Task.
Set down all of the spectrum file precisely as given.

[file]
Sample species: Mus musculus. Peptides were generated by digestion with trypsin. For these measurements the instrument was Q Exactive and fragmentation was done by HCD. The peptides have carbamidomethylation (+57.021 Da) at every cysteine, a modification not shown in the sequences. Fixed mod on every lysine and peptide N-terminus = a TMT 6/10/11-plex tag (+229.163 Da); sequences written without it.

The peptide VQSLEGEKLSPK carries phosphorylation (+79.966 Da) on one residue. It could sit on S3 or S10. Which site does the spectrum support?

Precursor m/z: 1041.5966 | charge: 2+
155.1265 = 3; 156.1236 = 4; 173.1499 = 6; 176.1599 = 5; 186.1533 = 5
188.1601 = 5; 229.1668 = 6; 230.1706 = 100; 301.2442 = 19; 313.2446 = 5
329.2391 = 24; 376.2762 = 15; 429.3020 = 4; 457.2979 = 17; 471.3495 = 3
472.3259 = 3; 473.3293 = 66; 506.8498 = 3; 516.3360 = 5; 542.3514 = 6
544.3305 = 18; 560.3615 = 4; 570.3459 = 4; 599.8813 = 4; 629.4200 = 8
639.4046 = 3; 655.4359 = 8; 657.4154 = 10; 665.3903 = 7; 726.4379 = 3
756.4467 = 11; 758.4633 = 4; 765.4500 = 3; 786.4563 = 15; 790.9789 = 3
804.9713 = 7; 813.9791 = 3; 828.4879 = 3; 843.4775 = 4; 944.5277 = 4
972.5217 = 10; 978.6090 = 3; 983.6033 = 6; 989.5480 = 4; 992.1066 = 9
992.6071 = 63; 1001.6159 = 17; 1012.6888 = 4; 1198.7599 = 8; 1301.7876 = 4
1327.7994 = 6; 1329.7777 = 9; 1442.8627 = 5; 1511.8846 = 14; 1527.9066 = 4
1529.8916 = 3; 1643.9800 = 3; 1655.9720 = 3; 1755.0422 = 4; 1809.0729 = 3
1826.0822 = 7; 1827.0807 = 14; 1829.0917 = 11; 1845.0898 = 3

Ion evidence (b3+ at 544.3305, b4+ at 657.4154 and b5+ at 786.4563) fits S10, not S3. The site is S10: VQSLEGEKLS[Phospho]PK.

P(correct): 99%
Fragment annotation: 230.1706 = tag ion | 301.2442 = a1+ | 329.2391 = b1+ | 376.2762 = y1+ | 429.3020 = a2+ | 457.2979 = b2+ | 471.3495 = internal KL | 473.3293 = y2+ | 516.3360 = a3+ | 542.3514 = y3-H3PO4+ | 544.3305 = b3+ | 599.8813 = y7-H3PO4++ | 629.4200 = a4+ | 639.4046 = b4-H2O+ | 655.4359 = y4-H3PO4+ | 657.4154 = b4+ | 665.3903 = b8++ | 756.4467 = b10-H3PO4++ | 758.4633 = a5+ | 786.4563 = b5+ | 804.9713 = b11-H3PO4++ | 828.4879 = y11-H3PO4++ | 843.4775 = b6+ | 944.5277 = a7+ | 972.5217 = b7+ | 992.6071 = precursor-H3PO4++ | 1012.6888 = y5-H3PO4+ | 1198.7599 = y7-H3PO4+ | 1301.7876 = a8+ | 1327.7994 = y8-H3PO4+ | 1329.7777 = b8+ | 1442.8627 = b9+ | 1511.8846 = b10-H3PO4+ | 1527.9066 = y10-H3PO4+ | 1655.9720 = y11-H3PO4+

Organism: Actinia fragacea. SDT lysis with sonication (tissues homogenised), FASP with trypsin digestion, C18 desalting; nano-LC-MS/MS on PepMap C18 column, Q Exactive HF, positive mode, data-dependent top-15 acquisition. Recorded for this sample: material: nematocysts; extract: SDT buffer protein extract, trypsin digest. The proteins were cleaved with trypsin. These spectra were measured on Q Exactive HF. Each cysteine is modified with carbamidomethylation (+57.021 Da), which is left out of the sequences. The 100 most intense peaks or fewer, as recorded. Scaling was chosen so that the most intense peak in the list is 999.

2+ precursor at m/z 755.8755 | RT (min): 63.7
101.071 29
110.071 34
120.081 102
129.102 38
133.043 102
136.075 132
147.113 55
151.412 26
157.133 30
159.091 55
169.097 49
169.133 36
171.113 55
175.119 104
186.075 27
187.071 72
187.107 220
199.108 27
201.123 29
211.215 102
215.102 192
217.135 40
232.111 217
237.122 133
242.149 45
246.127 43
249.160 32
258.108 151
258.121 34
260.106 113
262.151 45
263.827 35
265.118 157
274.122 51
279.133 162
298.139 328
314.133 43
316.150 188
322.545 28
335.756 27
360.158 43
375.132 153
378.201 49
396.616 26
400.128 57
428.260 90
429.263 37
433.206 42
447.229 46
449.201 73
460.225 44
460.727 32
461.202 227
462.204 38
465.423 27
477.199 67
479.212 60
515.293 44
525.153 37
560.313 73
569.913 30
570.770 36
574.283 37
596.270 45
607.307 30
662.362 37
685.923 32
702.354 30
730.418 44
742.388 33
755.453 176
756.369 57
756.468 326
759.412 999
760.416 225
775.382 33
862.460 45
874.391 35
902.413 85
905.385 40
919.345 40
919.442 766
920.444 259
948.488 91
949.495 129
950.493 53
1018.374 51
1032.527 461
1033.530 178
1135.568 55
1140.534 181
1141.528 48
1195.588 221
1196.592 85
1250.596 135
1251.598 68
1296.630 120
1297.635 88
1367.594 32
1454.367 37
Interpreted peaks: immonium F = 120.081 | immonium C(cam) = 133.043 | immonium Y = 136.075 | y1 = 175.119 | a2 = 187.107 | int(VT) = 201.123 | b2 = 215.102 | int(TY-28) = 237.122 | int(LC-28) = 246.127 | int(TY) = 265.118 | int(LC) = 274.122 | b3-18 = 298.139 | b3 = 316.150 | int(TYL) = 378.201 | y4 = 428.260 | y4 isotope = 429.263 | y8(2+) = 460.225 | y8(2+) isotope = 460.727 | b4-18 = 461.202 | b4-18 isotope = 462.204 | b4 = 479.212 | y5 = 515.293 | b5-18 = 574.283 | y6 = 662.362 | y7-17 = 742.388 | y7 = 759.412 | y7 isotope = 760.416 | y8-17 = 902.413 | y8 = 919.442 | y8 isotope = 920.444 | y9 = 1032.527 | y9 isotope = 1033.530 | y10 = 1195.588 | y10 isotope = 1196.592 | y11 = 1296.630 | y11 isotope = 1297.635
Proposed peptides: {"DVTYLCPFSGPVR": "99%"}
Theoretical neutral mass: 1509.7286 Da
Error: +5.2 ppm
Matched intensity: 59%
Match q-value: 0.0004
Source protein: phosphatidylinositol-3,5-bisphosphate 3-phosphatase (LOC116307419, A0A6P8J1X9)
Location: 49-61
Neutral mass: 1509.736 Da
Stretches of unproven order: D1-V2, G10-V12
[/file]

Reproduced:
Sample species: Mus musculus. Peptides were generated by digestion with trypsin. For these measurements the instrument was Q Exactive and fragmentation was done by HCD. The peptides have carbamidomethylation (+57.021 Da) at every cysteine, a modification not shown in the sequences. Fixed mod on every lysine and peptide N-terminus = a TMT 6/10/11-plex tag (+229.163 Da); sequences written without it.

The peptide VQSLEGEKLSPK carries phosphorylation (+79.966 Da) on one residue. It could sit on S3 or S10. Which site does the spectrum support?

Precursor m/z: 1041.5966 | charge: 2+
155.1265 = 3; 156.1236 = 4; 173.1499 = 6; 176.1599 = 5; 186.1533 = 5
188.1601 = 5; 229.1668 = 6; 230.1706 = 100; 301.2442 = 19; 313.2446 = 5
329.2391 = 24; 376.2762 = 15; 429.3020 = 4; 457.2979 = 17; 471.3495 = 3
472.3259 = 3; 473.3293 = 66; 506.8498 = 3; 516.3360 = 5; 542.3514 = 6
544.3305 = 18; 560.3615 = 4; 570.3459 = 4; 599.8813 = 4; 629.4200 = 8
639.4046 = 3; 655.4359 = 8; 657.4154 = 10; 665.3903 = 7; 726.4379 = 3
756.4467 = 11; 758.4633 = 4; 765.4500 = 3; 786.4563 = 15; 790.9789 = 3
804.9713 = 7; 813.9791 = 3; 828.4879 = 3; 843.4775 = 4; 944.5277 = 4
972.5217 = 10; 978.6090 = 3; 983.6033 = 6; 989.5480 = 4; 992.1066 = 9
992.6071 = 63; 1001.6159 = 17; 1012.6888 = 4; 1198.7599 = 8; 1301.7876 = 4
1327.7994 = 6; 1329.7777 = 9; 1442.8627 = 5; 1511.8846 = 14; 1527.9066 = 4
1529.8916 = 3; 1643.9800 = 3; 1655.9720 = 3; 1755.0422 = 4; 1809.0729 = 3
1826.0822 = 7; 1827.0807 = 14; 1829.0917 = 11; 1845.0898 = 3

Ion evidence (b3+ at 544.3305, b4+ at 657.4154 and b5+ at 786.4563) fits S10, not S3. The site is S10: VQSLEGEKLS[Phospho]PK.

P(correct): 99%
Fragment annotation: 230.1706 = tag ion | 301.2442 = a1+ | 329.2391 = b1+ | 376.2762 = y1+ | 429.3020 = a2+ | 457.2979 = b2+ | 471.3495 = internal KL | 473.3293 = y2+ | 516.3360 = a3+ | 542.3514 = y3-H3PO4+ | 544.3305 = b3+ | 599.8813 = y7-H3PO4++ | 629.4200 = a4+ | 639.4046 = b4-H2O+ | 655.4359 = y4-H3PO4+ | 657.4154 = b4+ | 665.3903 = b8++ | 756.4467 = b10-H3PO4++ | 758.4633 = a5+ | 786.4563 = b5+ | 804.9713 = b11-H3PO4++ | 828.4879 = y11-H3PO4++ | 843.4775 = b6+ | 944.5277 = a7+ | 972.5217 = b7+ | 992.6071 = precursor-H3PO4++ | 1012.6888 = y5-H3PO4+ | 1198.7599 = y7-H3PO4+ | 1301.7876 = a8+ | 1327.7994 = y8-H3PO4+ | 1329.7777 = b8+ | 1442.8627 = b9+ | 1511.8846 = b10-H3PO4+ | 1527.9066 = y10-H3PO4+ | 1655.9720 = y11-H3PO4+

Organism: Actinia fragacea. SDT lysis with sonication (tissues homogenised), FASP with trypsin digestion, C18 desalting; nano-LC-MS/MS on PepMap C18 column, Q Exactive HF, positive mode, data-dependent top-15 acquisition. Recorded for this sample: material: nematocysts; extract: SDT buffer protein extract, trypsin digest. The proteins were cleaved with trypsin. These spectra were measured on Q Exactive HF. Each cysteine is modified with carbamidomethylation (+57.021 Da), which is left out of the sequences. The 100 most intense peaks or fewer, as recorded. Scaling was chosen so that the most intense peak in the list is 999.

2+ precursor at m/z 755.8755 | RT (min): 63.7
101.071 29
110.071 34
120.081 102
129.102 38
133.043 102
136.075 132
147.113 55
151.412 26
157.133 30
159.091 55
169.097 49
169.133 36
171.113 55
175.119 104
186.075 27
187.071 72
187.107 220
199.108 27
201.123 29
211.215 102
215.102 192
217.135 40
232.111 217
237.122 133
242.149 45
246.127 43
249.160 32
258.108 151
258.121 34
260.106 113
262.151 45
263.827 35
265.118 157
274.122 51
279.133 162
298.139 328
314.133 43
316.150 188
322.545 28
335.756 27
360.158 43
375.132 153
378.201 49
396.616 26
400.128 57
428.260 90
429.263 37
433.206 42
447.229 46
449.201 73
460.225 44
460.727 32
461.202 227
462.204 38
465.423 27
477.199 67
479.212 60
515.293 44
525.153 37
560.313 73
569.913 30
570.770 36
574.283 37
596.270 45
607.307 30
662.362 37
685.923 32
702.354 30
730.418 44
742.388 33
755.453 176
756.369 57
756.468 326
759.412 999
760.416 225
775.382 33
862.460 45
874.391 35
902.413 85
905.385 40
919.345 40
919.442 766
920.444 259
948.488 91
949.495 129
950.493 53
1018.374 51
1032.527 461
1033.530 178
1135.568 55
1140.534 181
1141.528 48
1195.588 221
1196.592 85
1250.596 135
1251.598 68
1296.630 120
1297.635 88
1367.594 32
1454.367 37
Interpreted peaks: immonium F = 120.081 | immonium C(cam) = 133.043 | immonium Y = 136.075 | y1 = 175.119 | a2 = 187.107 | int(VT) = 201.123 | b2 = 215.102 | int(TY-28) = 237.122 | int(LC-28) = 246.127 | int(TY) = 265.118 | int(LC) = 274.122 | b3-18 = 298.139 | b3 = 316.150 | int(TYL) = 378.201 | y4 = 428.260 | y4 isotope = 429.263 | y8(2+) = 460.225 | y8(2+) isotope = 460.727 | b4-18 = 461.202 | b4-18 isotope = 462.204 | b4 = 479.212 | y5 = 515.293 | b5-18 = 574.283 | y6 = 662.362 | y7-17 = 742.388 | y7 = 759.412 | y7 isotope = 760.416 | y8-17 = 902.413 | y8 = 919.442 | y8 isotope = 920.444 | y9 = 1032.527 | y9 isotope = 1033.530 | y10 = 1195.588 | y10 isotope = 1196.592 | y11 = 1296.630 | y11 isotope = 1297.635
Proposed peptides: {"DVTYLCPFSGPVR": "99%"}
Theoretical neutral mass: 1509.7286 Da
Error: +5.2 ppm
Matched intensity: 59%
Match q-value: 0.0004
Source protein: phosphatidylinositol-3,5-bisphosphate 3-phosphatase (LOC116307419, A0A6P8J1X9)
Location: 49-61
Neutral mass: 1509.736 Da
Stretches of unproven order: D1-V2, G10-V12